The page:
So imagine my surprise when, last night while searching for the answer to a random question that arrived by email, I stumbled across this:
That's my kitchen with my still in my picture from my blog. No credit.
Later, looking for something about making tinctures, I found this:
We're not naive enough not to realize that putting things online means they can be considered up for grabs, but seriously now, would it be that hard to note where the picture came from? Give the person who did the work a little notice? In the past, I've run across entire blog posts copied with pictures included, and pasted to another blog. That's a whole different animal that required some reporting to the host, but pictures shouldn't be this tough.
8 years ago this blog was started, and pictures are often the catalyst for a post. A camera is nearly always with me, and when my childhood friend Patty showed me the macro setting 3 years later (yeah, really...) all hell broke loose. In that time 1000's of photos have been posted here on the blog or on the magazine's Facebook page. I am not alone. All of my herbie friends share this penchant for showing each other the offerings of nature and what we create with those leaves, blossoms and roots. For many of us, it's part of what we do for a living. So there's a very easy answer.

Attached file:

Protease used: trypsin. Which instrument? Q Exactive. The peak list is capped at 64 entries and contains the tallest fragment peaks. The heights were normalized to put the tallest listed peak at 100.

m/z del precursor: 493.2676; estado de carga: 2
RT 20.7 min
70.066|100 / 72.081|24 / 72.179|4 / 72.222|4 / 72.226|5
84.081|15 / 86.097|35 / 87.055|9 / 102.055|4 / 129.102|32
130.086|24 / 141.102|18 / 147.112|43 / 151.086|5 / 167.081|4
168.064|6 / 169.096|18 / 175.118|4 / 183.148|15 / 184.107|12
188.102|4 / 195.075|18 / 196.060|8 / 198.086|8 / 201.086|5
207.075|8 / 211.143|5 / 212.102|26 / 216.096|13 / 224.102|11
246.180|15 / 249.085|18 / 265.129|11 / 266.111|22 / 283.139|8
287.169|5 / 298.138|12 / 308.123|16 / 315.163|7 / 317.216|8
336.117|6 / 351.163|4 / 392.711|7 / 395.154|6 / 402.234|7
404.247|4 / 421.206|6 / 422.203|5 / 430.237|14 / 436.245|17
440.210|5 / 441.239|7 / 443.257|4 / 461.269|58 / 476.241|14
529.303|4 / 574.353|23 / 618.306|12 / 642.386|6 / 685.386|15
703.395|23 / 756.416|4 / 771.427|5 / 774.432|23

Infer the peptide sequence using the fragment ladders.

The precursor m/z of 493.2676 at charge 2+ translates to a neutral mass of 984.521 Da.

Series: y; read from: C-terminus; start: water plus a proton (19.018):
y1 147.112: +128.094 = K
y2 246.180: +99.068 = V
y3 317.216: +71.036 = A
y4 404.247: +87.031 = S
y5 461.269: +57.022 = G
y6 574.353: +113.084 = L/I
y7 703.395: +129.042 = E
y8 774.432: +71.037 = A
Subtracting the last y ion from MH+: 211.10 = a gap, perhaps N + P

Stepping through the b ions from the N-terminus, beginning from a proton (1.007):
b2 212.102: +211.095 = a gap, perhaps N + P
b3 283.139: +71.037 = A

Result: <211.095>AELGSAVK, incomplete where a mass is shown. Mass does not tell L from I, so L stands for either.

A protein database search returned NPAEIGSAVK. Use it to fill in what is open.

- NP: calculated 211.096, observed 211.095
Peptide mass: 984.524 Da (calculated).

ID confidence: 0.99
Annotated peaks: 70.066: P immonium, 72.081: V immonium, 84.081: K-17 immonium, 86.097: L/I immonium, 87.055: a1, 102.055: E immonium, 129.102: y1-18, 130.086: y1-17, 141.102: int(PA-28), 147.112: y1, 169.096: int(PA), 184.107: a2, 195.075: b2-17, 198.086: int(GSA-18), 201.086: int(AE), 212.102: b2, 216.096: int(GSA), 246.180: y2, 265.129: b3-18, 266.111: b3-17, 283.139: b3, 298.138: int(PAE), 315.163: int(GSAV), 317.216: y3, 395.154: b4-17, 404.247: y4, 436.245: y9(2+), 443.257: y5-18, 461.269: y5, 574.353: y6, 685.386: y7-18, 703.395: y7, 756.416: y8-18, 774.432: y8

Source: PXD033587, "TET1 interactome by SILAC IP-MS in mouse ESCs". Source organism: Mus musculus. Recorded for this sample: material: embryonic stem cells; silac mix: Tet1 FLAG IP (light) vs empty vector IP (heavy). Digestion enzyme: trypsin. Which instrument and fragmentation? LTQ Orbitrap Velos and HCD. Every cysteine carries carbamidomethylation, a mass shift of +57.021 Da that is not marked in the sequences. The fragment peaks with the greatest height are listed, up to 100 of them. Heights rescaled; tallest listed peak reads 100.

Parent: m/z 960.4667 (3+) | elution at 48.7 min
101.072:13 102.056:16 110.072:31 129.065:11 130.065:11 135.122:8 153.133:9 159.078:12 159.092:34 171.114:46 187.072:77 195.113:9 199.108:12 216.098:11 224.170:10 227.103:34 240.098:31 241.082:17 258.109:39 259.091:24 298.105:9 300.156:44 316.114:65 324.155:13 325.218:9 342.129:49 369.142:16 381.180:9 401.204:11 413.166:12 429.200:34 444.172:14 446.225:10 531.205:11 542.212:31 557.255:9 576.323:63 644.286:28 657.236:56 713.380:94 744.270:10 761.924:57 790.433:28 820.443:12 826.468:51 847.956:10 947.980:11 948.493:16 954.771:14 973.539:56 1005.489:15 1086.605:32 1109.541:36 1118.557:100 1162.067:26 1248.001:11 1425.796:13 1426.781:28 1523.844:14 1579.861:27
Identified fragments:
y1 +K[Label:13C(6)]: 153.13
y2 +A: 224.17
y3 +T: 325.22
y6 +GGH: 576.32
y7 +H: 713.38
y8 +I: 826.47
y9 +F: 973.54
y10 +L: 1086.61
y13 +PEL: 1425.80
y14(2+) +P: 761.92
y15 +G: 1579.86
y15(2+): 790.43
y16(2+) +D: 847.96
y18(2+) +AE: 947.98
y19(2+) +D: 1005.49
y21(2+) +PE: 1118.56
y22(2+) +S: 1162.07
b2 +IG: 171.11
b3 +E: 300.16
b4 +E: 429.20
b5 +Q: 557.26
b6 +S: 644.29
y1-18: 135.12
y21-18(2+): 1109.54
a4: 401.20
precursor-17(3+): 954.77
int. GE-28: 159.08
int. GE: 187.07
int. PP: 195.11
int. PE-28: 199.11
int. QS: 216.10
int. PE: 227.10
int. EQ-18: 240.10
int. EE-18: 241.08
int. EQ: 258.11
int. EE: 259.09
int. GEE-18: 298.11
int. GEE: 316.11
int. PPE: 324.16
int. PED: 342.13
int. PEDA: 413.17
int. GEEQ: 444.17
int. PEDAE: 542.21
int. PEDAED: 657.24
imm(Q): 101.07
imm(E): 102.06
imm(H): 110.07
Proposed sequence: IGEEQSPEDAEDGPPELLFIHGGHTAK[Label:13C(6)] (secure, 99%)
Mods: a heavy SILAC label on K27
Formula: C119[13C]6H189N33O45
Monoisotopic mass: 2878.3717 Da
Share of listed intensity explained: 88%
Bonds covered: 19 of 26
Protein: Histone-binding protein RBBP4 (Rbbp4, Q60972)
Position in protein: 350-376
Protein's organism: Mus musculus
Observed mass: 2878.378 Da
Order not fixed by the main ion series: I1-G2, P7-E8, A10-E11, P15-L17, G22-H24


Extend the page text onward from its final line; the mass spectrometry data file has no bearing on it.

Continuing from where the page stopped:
Just add credit. Better would be a link because often that gives your reader even more information. The pictures above led to A) a full step-by-step pictorial view of a distillation and B) simple ways to preserve herbs.
You want to make a friend? Ask for permission. Who knows? Maybe the originator will even want to link back to your piece, but at the very least they won't feel like you ripped them off. I don't know anyone who would deny permission for their photos to be used with proper crediting (although I probably shouldn't try to speak for everyone).